Wednesday, March 14, 2012

Is Constitutional Theory Necessary? -- Interpretation (Part I of Two)

Ken Kersch

In his post reflecting on Judge Wilkinson’s argument against “cosmic constitutional theory,” Mark Graber insists that, Wilkinson’s protestations notwithstanding, the Judge himself -- inevitably -- can’t help but advance his own brand of constitutional theory. This is because judges write opinions justifying their decisions. In those opinions, judges justify their decision to interpret a legal text in a certain way, yielding a particular result (constitutional interpretation). Along the way, moreover, they sometimes articulate a more general theory of judicial function: that is, they make arguments about why it is the prerogative of the judiciary, as an institution with particular powers, responsibilities, and competences – as opposed to other institutions (or non-institutionalized wellsprings of political power) – to make (or not make) this particular decision. Graber argues that Wilkinson’s new book reflects “the common tendency to conflate theories about constitutional interpretation and theories of judicial function in constitutional cases.” But, Graber explains, “The two are different. A theory of constitutional interpretation is a theory about what the constitution means. A theory of judicial function is a theory about judicial power.”

I think Graber’s distinction in this regard is important, and right. But I also think there it gives us a lot more leverage on the question of whether constitutional theory is necessary than Graber subsequently provides.

Can judges do without theories of interpretation? Probably not. In my law classes, I commonly ask the students whether it is necessary for judges to write opinions in the cases they decide: could they simply say “A wins, B loses”? Why or why not? I stump hard – Socratically – for the view that no opinion is necessary. But then, if we agree that the judge needs to justify him or herself somehow (To whom? To what effect?), how is he or she to do that? Are there better or worse ways of doing so? Does context matter, or is there some platonic best way of justifying a legal decision? Is this the same as the best way of making a judicial decision?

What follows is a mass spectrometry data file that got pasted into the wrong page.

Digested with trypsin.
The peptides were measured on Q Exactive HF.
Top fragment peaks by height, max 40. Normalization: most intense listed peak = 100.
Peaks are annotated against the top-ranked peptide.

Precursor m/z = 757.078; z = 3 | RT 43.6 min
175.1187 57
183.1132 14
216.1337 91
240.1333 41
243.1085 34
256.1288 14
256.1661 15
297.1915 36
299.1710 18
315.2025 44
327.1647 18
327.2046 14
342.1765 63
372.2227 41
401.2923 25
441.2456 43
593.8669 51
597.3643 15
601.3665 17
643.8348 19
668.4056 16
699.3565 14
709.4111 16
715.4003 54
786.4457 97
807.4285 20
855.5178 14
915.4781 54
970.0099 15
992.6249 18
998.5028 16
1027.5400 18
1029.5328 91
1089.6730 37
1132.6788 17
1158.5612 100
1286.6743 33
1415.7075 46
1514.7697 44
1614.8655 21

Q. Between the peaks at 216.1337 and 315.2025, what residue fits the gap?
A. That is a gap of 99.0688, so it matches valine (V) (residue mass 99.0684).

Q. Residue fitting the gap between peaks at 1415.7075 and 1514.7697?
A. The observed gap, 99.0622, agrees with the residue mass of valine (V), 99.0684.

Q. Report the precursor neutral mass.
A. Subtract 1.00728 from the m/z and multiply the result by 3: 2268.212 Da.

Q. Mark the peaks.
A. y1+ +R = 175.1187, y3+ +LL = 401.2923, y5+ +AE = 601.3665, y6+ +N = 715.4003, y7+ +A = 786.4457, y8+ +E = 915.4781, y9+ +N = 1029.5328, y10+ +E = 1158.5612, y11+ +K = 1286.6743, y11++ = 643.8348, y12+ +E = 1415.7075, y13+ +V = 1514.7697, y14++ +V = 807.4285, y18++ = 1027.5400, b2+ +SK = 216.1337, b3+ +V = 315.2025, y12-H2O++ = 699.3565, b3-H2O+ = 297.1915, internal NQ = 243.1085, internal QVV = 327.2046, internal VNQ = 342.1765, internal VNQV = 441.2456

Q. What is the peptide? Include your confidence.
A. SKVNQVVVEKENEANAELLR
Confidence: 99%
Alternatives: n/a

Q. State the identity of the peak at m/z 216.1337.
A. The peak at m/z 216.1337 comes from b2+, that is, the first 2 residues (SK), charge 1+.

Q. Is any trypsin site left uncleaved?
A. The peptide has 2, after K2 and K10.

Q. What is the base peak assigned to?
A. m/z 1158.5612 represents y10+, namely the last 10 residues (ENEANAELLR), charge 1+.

Graber is right in insisting that, in arriving at a constitutional decision, the judge, inevitably (whether self-consciously or not, whether in a cosmic key or not, or whether in a way more or less consistent with the approach he or she has employed in other decisions) interprets a legal text. As such, all judges – including Judge Wilkinson, the professed cosmic theory skeptic – do constitutional theory. ‘I interpret,” the judicial dictum would have it, “therefore I theorize.”

This seems right. But I can’t help feel that it misses Wilkinson’s point. Judge Wilkinson seems more troubled by the seeming endless quest for the holy grail of the single best theory of constitutional interpretation (leaving, for the moment, theories of judicial function aside). Wilkinson spends little time setting out his own views, as opposed to critiquing those of others. But he seems to have an obvious soft-spot for more pluralist approaches. I would think, for instance, that Wilkinson would like the approach to the question taken in Philip Bobbitt’s book Constitutional Fate: A Theory of the Constitution (Oxford, 1984), which sets out, not a single “best” method, but surveys a variety of valuable and defensible interpretative approaches, all of which are held as arrows in a judge’s quiver. It is interesting that Bobbitt’s very pluralism seems to have dealt him out of this conversation, as in effect having no “theory.” (Wilkinson ignores Bobbitt too, of course, thus implicitly sharing the assumption of those he purports to be writing against). Since Bobbitt is not stumping for any single best method of interpreting the Constitution, he is left with no one to argue with in this hot-house, point-counterpoint, field, of which Wilkinson, in spite of himself, remains a dues-paying member.

Yes, all judges interpret, and thus apply interpretative theories. But there is a difference between monist interpretative theories – which aspire to universalism and consistency – and pluralist interpretive approaches. I think what Wilkinson means to do is advocate pluralism. This is, I think, what he means by being against “cosmic constitutional theory.” But his book, unfortunately, is far from clear on this point.

I will take up the question of function in my next post.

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